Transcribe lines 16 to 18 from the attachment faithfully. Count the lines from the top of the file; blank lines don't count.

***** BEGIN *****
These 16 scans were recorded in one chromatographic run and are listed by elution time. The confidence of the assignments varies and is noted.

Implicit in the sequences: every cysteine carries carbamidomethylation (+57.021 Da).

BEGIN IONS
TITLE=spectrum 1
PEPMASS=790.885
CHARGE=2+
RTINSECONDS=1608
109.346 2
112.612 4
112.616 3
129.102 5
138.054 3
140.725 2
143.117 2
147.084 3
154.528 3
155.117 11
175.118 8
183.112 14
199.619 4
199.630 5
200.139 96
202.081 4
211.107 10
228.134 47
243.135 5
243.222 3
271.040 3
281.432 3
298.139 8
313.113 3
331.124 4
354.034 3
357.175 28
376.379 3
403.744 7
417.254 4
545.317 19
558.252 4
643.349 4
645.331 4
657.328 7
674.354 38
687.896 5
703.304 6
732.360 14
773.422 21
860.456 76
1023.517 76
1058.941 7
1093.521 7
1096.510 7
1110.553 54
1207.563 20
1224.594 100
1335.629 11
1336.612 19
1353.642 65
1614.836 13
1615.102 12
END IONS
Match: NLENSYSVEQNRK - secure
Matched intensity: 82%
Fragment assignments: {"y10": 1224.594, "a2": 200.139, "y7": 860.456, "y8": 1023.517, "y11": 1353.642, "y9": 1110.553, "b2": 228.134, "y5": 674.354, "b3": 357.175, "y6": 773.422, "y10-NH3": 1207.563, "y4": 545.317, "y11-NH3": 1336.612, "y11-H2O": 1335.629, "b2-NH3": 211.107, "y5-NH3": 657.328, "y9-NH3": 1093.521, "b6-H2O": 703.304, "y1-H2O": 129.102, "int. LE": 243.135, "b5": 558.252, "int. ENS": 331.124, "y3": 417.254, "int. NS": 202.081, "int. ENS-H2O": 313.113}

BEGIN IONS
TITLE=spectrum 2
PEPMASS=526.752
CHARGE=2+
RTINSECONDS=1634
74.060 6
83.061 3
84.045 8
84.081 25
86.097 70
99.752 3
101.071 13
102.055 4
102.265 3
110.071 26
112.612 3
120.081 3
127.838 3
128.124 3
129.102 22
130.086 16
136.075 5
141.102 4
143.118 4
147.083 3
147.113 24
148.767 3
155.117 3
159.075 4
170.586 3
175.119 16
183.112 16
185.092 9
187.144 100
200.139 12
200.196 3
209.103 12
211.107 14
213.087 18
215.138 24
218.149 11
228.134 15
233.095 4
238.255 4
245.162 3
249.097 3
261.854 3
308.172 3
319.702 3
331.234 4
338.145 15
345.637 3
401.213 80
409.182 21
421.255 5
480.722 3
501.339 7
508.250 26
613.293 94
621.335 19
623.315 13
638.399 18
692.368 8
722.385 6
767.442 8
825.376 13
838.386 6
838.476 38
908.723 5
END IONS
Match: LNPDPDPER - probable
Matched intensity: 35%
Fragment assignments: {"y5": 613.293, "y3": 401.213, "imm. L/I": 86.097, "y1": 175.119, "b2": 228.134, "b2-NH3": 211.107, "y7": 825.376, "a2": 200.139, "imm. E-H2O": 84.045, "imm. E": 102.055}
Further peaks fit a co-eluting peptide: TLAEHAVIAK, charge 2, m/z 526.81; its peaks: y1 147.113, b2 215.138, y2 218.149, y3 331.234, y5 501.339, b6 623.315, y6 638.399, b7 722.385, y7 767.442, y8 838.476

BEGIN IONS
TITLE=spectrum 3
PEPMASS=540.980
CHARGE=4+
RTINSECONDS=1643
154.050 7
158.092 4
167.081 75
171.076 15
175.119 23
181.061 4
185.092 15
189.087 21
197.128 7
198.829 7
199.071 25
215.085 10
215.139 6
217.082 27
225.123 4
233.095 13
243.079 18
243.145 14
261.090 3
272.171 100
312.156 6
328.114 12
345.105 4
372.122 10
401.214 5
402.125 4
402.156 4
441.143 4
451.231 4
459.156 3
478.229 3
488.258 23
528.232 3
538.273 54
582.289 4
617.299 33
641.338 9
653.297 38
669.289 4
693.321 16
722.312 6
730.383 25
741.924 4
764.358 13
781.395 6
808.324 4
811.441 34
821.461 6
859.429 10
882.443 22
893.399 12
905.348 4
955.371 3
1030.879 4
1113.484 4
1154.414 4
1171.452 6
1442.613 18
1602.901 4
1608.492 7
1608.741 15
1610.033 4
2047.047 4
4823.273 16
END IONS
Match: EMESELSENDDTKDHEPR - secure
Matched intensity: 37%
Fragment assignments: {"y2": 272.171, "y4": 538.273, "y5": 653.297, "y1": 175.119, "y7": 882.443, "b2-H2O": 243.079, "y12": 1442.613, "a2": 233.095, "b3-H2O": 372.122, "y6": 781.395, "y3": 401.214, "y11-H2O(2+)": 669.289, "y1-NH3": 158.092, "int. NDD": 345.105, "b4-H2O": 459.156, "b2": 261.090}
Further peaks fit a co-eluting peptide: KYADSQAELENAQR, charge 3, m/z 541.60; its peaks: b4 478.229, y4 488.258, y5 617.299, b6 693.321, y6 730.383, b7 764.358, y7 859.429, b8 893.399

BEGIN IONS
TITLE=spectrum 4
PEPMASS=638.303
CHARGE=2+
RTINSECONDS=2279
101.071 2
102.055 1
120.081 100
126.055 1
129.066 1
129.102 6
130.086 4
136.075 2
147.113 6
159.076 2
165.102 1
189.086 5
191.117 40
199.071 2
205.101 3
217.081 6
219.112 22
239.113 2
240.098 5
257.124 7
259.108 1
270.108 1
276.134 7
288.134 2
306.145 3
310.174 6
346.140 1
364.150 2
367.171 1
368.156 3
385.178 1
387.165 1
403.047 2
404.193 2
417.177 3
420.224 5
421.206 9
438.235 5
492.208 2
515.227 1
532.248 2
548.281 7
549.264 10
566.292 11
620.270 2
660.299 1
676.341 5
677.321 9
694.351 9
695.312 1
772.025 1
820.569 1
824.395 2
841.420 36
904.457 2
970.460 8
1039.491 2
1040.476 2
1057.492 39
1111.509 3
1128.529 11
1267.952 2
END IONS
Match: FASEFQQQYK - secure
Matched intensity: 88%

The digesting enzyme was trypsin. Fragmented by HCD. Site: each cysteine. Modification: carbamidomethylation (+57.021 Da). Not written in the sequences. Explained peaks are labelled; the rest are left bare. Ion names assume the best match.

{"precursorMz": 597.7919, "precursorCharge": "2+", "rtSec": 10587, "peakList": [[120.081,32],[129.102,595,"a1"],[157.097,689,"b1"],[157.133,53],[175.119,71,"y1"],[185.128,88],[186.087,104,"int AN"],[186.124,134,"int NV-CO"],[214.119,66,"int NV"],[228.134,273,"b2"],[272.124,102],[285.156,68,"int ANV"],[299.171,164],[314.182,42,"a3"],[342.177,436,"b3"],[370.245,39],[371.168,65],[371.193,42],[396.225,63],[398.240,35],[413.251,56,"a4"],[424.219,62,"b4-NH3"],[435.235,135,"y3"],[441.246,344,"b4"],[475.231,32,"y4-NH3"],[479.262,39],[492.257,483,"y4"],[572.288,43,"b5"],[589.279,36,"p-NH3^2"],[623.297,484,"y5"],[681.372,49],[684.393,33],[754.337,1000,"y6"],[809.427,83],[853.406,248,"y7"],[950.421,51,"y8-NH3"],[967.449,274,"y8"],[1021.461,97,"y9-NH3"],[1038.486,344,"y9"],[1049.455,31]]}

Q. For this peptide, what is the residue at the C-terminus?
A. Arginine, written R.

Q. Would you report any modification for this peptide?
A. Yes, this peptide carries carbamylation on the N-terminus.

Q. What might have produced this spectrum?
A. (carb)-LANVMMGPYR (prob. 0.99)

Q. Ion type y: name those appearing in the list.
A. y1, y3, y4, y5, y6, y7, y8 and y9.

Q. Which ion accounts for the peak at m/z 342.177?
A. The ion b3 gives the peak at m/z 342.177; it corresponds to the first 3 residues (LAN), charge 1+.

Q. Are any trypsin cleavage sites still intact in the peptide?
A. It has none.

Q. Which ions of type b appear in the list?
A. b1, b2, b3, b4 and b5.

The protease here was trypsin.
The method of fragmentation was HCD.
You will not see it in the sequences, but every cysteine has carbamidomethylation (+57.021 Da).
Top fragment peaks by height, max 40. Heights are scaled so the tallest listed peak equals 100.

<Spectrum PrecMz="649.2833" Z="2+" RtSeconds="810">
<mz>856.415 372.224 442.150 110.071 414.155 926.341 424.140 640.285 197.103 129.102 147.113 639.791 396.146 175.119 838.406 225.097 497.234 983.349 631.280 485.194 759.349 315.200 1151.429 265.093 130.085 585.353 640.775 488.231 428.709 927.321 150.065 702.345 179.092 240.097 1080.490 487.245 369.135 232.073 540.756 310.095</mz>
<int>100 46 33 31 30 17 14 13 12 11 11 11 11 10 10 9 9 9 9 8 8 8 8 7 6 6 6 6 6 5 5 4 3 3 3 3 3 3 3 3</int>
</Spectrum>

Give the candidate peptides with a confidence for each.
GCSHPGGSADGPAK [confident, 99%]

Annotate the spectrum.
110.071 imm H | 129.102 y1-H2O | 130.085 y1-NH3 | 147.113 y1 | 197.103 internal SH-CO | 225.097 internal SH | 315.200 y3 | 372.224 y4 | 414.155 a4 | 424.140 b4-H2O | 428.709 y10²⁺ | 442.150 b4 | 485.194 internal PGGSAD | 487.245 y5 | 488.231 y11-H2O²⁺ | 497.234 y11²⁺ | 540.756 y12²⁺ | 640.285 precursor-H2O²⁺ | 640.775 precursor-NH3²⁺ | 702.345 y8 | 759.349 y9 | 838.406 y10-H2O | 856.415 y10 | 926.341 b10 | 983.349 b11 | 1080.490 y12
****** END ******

154.528 3
155.117 11
175.118 8